You put a lot of thought into what goes into your dog’s food bowls …
… but do you ever stop to think about the bowls themselves?
You can find dog bowls made from plastic, stainless steel, even bamboo. But do you know which is safest for your dog?
Here’s the low-down on 4 of the most common (and yes, I'll tell which one we like best!)
Plastic Dog Bowls
Plastic is one of the most commonly used materials for dog bowls, but it also happens to be one of the most dangerous. Why? Plastic can easily get scratched and cracked. This creates great hiding places for harmful bacterial. Pieces can also break off and become choking and digestion hazards for your dog. This is especially true if you have a chewer on your hands!
We also know that plastic leach traces of dangerous chemicals. These might include Bisphenol A (BPA), phthalates and even lead. These chemicals can end up in your dog’s food and water ...
Studies show a scary connection between BPAs and:
- impaired brain function
- reproductive disorders
- heart disease
- liver toxicity
Laboratory studies have linked certain phthalates to birth defects and cancer. And lead poisoning can result in a long list of scary symptoms. Joint and muscle disorders, heart problems, memory loss and cancer are just a few.
Certainly not all plastic bowls present these risks, but why chance it?
Stainless Steel Dog Bowls
While perhaps a bit plain to look at, stainless steel can be a solid choice for dog bowls. These bowls are durable, easy to clean and rust-resistant. And stainless steel is non-porous. So it's unlikely that harmful chemicals will leach into your pet's food and water.
But there is one potential danger to be aware of.
In 2012, there was a case of stainless steel bowls that contained low levels of radiation. Store owners removed the bowls from their shelves. The manufacturer assured customers that the bowls didn’t pose a health risk. But it’s worth keeping in mind.
Ceramic Dog Bowls
Ceramic bowls can be an attractive choice for your dog. And sometimes you can even work with an artist for a custom design. These bowls are also easy to clean and are difficult for eager eaters to tip over because of their weight ... But you have to be very careful about which ceramic bowls you choose and how you take care of them!
First of all, make sure the label on the bowls says they're safe for food. The entire bowl—not just where food and water will sit—should have a coating of a quality, lead-free glaze. Lead and other harmful chemicals found in certain glazes can leach into your dog’s food and water.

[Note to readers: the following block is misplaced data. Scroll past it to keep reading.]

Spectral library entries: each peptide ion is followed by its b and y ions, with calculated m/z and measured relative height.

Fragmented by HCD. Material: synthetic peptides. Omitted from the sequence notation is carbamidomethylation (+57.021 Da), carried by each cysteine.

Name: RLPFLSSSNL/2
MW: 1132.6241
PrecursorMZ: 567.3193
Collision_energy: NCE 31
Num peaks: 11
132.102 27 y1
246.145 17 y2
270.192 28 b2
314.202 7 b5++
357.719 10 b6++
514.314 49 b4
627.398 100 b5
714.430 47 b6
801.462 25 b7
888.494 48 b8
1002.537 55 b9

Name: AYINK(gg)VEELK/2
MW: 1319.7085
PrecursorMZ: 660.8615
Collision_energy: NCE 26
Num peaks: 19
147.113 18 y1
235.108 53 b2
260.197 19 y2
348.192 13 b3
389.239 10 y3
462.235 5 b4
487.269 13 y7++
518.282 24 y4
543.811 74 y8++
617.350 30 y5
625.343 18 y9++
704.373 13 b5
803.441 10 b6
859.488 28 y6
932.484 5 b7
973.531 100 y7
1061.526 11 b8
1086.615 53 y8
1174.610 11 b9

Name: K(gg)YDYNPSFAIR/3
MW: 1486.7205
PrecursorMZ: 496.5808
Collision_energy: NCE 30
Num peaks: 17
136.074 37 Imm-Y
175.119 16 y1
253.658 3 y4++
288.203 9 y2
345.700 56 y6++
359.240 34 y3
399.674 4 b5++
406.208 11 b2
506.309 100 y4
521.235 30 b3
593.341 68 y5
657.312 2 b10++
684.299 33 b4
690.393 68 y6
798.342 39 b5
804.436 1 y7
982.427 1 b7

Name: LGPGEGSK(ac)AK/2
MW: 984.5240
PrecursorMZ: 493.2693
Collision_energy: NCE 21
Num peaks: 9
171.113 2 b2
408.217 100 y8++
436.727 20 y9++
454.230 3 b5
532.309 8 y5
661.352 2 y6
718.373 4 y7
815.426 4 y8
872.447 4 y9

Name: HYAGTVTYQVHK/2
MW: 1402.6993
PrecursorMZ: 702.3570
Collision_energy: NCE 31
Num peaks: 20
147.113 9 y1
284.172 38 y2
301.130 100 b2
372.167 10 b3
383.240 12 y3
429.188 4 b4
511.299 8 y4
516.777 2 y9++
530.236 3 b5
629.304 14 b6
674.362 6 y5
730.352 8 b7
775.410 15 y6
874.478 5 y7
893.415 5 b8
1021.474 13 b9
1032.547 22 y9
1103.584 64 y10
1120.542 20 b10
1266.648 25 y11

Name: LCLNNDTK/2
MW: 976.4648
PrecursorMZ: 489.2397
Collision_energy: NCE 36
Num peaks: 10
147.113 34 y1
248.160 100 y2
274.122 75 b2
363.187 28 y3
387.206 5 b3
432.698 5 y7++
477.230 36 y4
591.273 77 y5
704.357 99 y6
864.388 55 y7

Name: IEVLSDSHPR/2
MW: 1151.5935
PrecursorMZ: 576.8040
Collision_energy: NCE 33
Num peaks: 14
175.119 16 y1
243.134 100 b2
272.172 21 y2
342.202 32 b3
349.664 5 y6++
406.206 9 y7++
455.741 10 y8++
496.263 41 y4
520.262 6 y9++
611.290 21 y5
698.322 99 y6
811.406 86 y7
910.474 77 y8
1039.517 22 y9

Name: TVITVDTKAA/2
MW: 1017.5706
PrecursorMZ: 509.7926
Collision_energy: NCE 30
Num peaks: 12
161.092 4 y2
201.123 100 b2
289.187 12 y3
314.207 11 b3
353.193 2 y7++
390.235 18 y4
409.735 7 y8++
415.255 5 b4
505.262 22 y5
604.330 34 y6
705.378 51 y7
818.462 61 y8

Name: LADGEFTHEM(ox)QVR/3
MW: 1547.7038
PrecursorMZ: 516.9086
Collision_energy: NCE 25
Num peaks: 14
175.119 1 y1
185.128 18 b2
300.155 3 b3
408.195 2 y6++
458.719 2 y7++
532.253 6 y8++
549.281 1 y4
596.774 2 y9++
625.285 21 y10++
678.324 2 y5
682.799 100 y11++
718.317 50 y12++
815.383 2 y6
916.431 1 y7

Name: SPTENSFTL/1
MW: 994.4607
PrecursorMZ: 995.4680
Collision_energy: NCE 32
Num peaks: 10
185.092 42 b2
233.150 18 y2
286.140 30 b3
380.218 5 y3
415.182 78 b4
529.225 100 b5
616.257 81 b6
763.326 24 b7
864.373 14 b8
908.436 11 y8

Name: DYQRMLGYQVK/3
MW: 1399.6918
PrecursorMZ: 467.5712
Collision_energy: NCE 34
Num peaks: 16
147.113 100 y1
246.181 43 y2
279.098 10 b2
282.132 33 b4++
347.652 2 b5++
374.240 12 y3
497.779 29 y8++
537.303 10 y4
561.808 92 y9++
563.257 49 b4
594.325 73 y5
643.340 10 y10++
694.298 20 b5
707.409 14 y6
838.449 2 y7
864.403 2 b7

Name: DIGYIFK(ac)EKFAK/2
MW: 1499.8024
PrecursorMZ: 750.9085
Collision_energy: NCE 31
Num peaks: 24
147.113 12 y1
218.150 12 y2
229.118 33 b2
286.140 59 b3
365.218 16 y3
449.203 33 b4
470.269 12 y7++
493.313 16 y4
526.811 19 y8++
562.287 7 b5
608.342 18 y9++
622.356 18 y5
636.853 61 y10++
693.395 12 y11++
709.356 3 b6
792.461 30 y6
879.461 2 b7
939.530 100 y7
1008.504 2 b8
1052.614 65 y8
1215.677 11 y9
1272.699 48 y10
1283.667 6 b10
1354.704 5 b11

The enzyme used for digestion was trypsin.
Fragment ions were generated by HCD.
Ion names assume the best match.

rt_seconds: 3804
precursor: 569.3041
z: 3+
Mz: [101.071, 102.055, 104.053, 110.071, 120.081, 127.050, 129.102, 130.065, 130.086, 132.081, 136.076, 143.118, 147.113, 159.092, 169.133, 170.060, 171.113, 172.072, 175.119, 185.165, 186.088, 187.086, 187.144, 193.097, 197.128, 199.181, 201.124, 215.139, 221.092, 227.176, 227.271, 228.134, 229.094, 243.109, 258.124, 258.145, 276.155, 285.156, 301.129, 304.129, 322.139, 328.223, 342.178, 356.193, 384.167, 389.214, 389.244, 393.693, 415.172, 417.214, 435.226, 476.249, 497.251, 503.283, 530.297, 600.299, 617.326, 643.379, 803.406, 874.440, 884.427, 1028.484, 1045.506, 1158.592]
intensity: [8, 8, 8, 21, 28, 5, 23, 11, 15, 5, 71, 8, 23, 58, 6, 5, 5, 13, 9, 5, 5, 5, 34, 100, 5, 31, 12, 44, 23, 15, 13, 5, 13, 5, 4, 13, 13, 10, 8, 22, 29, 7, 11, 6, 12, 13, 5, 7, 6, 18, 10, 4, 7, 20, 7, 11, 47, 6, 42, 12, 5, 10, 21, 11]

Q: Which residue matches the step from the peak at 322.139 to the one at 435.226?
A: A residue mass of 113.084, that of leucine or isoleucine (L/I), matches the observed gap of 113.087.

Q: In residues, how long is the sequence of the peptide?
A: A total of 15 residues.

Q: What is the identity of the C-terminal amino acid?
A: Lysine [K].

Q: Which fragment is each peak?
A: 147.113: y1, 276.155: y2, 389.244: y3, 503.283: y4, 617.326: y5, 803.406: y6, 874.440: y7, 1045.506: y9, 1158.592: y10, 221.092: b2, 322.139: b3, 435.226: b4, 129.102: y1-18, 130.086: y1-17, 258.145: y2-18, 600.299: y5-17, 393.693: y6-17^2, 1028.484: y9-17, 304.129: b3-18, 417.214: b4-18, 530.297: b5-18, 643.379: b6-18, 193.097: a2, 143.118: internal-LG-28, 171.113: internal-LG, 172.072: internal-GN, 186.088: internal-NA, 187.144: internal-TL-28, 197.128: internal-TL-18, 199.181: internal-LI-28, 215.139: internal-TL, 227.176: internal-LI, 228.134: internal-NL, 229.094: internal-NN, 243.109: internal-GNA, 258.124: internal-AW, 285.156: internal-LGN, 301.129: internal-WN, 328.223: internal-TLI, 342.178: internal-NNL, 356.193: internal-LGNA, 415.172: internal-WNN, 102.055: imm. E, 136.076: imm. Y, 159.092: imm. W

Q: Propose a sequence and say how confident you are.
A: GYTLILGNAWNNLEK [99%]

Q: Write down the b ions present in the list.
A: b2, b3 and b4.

Dog bowls made from ceramic can also chip and crack if they aren’t handled with care. So, if you’re using bowls made from these materials inspect them often. You dog may eat the small pieces, and harmful bacteria can grow in exposed nooks and crannies.
Bamboo Dog Bowls
If you like the playful look of plastic bowls but want a safer and more durable option, consider bamboo.
Bamboo bowls—which is a real tongue twister!—are a great option for both your dog and the environment. If you haven’t seen a bamboo bowl yet, you may be picturing a tiny tiki hut. But these bowls are sleek, modern, and they come in a variety of shapes and colors.
Bamboo is chemical-free and a 100% renewable resource. And dog bowls made from this material are biodegradable. You can rest assured they won’t sit in a landfill for 100 years after they’ve served their purpose in your home.
We are definitely fans of this option!
What's The Best Dog Bowl?
So, what's the verdict? Bamboo bowls get out vote. Not only do they look great, they're the safest option for you pup (and the environment)!
Daniella Ingrao has been a writer for over a decade, and a dog lover all her life. Her work has covered a broad range of topics from active and environmentally-conscious living, to international business and real estate development. But her passion lies in researching and writing interesting and informative content intended to help her readers (and their furry best friends) live their healthiest, happiest lives. Daniella lives in the Niagara Region with her partner and their two children—one of whom has fur!